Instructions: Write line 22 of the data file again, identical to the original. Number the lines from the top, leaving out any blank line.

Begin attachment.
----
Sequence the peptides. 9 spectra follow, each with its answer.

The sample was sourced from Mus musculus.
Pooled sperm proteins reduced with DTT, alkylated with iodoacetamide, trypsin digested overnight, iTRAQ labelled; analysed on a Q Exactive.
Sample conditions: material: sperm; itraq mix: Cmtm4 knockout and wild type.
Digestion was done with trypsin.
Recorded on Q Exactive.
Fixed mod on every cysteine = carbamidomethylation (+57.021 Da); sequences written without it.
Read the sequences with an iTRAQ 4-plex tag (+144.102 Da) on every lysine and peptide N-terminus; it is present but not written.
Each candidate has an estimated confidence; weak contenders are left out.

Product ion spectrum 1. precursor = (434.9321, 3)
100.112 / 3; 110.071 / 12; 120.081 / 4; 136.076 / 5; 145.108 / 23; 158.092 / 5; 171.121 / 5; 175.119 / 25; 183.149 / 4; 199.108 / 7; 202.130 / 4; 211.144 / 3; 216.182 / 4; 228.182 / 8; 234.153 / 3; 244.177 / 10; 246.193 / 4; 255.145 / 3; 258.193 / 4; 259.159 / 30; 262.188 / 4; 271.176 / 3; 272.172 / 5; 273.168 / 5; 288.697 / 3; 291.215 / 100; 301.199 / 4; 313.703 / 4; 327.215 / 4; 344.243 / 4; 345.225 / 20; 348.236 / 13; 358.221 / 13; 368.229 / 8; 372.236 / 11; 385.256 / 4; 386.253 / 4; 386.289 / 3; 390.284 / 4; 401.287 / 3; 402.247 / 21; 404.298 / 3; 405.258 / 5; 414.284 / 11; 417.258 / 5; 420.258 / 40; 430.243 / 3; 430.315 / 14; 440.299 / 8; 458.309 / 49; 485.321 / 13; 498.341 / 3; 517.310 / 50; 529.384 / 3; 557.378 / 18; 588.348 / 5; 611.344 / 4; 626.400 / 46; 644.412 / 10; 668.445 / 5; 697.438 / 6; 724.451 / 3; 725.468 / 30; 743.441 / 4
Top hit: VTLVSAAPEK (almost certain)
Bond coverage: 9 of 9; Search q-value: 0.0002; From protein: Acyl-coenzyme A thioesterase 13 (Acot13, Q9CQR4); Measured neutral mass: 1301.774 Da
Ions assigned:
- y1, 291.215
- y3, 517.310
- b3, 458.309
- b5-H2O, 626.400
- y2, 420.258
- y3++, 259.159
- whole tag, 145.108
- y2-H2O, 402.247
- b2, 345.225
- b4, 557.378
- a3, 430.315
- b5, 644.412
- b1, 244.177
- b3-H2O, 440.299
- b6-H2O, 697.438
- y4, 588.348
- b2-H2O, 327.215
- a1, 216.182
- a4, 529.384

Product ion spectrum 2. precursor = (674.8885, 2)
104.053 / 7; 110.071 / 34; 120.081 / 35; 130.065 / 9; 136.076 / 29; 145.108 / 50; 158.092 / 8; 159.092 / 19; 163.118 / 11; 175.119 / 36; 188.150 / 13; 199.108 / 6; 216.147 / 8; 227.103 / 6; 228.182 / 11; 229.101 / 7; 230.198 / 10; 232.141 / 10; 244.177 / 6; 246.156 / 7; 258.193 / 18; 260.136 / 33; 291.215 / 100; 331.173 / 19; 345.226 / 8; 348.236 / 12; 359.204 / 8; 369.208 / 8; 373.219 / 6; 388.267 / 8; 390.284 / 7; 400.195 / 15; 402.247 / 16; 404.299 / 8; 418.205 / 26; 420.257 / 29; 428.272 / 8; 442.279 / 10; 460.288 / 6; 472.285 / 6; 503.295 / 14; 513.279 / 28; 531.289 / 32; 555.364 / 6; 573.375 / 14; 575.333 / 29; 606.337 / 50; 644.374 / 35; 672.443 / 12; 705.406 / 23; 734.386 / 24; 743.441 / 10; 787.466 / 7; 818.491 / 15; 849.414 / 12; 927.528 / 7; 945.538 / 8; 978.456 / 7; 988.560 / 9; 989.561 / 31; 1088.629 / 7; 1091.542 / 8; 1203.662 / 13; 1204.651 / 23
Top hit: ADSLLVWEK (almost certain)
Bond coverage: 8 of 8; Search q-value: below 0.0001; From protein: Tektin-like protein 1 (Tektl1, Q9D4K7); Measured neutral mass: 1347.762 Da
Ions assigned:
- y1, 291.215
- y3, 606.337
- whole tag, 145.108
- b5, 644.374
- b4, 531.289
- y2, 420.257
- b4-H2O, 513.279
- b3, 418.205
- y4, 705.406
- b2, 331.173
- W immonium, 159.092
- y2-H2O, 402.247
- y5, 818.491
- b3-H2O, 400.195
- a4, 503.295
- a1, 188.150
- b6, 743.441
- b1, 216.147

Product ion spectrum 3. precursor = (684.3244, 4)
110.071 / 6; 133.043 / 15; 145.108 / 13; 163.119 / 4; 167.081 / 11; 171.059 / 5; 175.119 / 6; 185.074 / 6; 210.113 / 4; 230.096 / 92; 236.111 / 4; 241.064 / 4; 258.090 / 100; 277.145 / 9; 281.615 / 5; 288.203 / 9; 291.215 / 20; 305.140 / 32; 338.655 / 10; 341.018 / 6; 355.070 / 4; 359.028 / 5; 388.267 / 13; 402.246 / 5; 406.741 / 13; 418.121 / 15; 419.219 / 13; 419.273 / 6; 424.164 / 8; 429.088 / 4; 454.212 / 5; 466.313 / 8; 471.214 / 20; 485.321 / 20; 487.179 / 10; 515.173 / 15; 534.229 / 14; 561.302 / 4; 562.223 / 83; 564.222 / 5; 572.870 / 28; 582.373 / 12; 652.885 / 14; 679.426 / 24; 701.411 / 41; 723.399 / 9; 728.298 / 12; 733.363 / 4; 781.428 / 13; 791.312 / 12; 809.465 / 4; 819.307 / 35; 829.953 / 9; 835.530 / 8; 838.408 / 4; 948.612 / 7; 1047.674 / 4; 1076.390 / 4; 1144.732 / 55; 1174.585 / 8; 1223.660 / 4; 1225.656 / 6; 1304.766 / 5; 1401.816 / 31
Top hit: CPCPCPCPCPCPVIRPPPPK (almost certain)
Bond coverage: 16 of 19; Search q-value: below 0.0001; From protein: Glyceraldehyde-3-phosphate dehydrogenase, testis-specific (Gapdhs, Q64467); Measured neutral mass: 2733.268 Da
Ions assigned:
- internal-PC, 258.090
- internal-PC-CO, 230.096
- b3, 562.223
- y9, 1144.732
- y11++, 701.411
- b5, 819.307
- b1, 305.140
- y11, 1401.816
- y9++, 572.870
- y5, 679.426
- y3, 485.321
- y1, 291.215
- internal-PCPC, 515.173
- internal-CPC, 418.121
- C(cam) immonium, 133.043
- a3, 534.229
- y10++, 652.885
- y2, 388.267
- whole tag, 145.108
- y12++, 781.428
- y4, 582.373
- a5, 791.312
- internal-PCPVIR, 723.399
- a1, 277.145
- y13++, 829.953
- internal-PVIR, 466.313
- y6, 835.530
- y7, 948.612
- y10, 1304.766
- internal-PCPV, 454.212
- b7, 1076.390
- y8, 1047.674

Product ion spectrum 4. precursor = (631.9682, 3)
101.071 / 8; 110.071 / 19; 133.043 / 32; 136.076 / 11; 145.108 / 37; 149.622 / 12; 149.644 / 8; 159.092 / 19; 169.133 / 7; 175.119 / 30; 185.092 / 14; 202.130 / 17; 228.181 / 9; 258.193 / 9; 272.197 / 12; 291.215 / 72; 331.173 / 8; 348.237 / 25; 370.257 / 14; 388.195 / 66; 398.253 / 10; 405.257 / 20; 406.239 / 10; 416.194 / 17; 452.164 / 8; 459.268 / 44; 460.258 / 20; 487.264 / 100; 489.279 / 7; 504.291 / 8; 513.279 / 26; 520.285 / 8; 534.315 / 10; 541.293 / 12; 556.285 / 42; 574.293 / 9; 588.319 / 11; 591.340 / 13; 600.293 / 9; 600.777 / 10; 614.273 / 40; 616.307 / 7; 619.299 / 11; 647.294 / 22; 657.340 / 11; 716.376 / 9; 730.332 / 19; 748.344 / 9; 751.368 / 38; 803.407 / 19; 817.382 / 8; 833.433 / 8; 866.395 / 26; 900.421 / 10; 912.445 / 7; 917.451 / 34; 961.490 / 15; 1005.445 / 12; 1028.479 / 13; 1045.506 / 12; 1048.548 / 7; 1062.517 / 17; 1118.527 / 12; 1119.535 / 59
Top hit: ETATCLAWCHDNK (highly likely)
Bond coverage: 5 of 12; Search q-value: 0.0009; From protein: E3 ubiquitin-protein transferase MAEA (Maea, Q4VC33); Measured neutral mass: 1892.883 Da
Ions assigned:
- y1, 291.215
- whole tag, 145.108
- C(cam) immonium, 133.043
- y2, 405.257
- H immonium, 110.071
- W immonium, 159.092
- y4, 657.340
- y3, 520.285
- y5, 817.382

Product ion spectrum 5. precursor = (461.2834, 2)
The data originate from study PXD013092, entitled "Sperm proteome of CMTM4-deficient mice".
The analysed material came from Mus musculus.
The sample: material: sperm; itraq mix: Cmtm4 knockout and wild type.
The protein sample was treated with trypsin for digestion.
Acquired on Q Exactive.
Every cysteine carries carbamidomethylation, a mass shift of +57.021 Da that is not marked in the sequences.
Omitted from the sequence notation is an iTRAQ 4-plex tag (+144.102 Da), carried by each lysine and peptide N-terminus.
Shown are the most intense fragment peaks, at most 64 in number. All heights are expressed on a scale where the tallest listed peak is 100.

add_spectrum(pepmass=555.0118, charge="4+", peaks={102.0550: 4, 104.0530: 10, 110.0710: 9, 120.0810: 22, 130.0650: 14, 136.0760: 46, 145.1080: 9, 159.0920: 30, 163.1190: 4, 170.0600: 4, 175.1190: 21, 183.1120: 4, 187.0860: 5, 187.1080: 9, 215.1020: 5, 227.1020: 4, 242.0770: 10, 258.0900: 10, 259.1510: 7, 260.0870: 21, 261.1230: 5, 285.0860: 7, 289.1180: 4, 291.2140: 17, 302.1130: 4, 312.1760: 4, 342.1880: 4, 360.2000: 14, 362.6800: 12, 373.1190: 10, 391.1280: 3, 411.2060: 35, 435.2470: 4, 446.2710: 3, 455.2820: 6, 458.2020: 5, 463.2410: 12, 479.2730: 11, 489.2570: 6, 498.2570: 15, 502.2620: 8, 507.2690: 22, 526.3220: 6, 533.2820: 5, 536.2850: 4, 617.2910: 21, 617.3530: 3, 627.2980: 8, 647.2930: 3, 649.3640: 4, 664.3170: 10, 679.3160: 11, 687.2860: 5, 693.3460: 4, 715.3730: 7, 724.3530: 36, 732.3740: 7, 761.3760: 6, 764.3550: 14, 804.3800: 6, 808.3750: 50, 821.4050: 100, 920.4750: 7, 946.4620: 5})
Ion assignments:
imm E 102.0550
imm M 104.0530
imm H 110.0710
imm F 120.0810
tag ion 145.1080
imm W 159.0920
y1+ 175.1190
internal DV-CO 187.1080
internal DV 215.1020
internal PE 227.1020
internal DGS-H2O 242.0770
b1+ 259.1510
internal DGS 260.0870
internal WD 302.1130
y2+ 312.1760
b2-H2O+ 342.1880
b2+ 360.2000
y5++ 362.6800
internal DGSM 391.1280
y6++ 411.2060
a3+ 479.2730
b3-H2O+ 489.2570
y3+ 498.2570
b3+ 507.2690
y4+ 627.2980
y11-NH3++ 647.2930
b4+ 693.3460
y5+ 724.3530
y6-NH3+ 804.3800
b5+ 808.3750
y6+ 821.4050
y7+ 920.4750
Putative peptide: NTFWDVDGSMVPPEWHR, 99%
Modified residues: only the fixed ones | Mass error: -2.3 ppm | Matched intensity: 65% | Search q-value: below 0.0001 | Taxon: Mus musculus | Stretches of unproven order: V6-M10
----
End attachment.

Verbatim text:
- y2-H2O, 402.247